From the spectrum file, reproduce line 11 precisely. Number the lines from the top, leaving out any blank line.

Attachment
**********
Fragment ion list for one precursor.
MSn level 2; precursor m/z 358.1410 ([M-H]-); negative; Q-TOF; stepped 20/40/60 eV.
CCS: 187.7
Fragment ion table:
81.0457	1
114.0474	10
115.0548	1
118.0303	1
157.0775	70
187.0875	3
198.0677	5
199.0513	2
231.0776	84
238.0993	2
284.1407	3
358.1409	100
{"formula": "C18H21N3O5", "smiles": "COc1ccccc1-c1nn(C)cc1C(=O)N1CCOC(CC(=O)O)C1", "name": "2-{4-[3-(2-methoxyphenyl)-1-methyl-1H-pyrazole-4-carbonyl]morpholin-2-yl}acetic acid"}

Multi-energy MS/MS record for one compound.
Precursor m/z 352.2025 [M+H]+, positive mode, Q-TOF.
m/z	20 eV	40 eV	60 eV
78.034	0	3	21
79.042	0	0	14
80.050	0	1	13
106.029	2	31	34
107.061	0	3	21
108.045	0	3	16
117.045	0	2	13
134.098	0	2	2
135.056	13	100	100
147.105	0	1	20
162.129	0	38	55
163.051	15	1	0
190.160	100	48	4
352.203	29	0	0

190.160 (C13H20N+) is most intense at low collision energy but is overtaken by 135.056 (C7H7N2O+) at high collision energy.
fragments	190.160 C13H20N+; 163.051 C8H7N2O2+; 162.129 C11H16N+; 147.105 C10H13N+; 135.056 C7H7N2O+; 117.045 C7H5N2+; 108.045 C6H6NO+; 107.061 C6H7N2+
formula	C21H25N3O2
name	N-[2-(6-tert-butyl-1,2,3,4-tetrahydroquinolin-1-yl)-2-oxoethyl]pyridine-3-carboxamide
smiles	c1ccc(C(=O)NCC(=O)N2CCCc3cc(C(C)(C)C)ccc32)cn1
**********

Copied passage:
198.0677	5